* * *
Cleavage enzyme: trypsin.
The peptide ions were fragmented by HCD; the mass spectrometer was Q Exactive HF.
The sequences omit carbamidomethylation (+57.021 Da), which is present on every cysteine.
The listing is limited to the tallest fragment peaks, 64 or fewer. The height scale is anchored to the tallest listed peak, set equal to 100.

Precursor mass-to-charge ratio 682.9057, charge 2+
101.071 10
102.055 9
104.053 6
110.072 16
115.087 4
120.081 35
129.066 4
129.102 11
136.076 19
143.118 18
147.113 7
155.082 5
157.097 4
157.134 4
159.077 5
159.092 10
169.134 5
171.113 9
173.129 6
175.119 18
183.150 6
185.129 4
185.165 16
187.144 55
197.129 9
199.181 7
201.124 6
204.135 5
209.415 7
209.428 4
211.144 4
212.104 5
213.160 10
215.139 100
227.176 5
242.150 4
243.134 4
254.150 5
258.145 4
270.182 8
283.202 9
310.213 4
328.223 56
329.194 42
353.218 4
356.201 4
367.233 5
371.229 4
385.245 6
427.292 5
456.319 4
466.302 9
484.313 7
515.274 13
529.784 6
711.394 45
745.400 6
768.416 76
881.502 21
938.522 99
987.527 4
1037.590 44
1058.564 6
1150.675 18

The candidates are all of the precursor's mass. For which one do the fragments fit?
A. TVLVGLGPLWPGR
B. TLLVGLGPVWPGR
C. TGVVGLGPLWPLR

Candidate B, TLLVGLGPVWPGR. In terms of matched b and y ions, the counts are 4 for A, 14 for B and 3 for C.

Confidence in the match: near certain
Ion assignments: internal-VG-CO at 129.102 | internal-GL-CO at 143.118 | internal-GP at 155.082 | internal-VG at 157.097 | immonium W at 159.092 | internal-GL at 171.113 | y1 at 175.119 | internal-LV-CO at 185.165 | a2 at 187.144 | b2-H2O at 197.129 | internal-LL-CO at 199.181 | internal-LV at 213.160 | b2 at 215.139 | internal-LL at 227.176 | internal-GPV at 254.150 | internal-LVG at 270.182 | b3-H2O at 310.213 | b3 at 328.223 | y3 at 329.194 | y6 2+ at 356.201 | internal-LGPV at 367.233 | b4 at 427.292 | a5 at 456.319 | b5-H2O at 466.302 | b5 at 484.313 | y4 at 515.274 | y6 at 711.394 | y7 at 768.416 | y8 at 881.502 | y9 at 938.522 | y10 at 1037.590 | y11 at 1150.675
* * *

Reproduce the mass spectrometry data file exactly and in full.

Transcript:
Cleavage enzyme: trypsin.
The peptide ions were fragmented by HCD; the mass spectrometer was Q Exactive HF.
The sequences omit carbamidomethylation (+57.021 Da), which is present on every cysteine.
The listing is limited to the tallest fragment peaks, 64 or fewer. The height scale is anchored to the tallest listed peak, set equal to 100.

Precursor mass-to-charge ratio 682.9057, charge 2+
101.071 10
102.055 9
104.053 6
110.072 16
115.087 4
120.081 35
129.066 4
129.102 11
136.076 19
143.118 18
147.113 7
155.082 5
157.097 4
157.134 4
159.077 5
159.092 10
169.134 5
171.113 9
173.129 6
175.119 18
183.150 6
185.129 4
185.165 16
187.144 55
197.129 9
199.181 7
201.124 6
204.135 5
209.415 7
209.428 4
211.144 4
212.104 5
213.160 10
215.139 100
227.176 5
242.150 4
243.134 4
254.150 5
258.145 4
270.182 8
283.202 9
310.213 4
328.223 56
329.194 42
353.218 4
356.201 4
367.233 5
371.229 4
385.245 6
427.292 5
456.319 4
466.302 9
484.313 7
515.274 13
529.784 6
711.394 45
745.400 6
768.416 76
881.502 21
938.522 99
987.527 4
1037.590 44
1058.564 6
1150.675 18

The candidates are all of the precursor's mass. For which one do the fragments fit?
A. TVLVGLGPLWPGR
B. TLLVGLGPVWPGR
C. TGVVGLGPLWPLR

Candidate B, TLLVGLGPVWPGR. In terms of matched b and y ions, the counts are 4 for A, 14 for B and 3 for C.

Confidence in the match: near certain
Ion assignments: internal-VG-CO at 129.102 | internal-GL-CO at 143.118 | internal-GP at 155.082 | internal-VG at 157.097 | immonium W at 159.092 | internal-GL at 171.113 | y1 at 175.119 | internal-LV-CO at 185.165 | a2 at 187.144 | b2-H2O at 197.129 | internal-LL-CO at 199.181 | internal-LV at 213.160 | b2 at 215.139 | internal-LL at 227.176 | internal-GPV at 254.150 | internal-LVG at 270.182 | b3-H2O at 310.213 | b3 at 328.223 | y3 at 329.194 | y6 2+ at 356.201 | internal-LGPV at 367.233 | b4 at 427.292 | a5 at 456.319 | b5-H2O at 466.302 | b5 at 484.313 | y4 at 515.274 | y6 at 711.394 | y7 at 768.416 | y8 at 881.502 | y9 at 938.522 | y10 at 1037.590 | y11 at 1150.675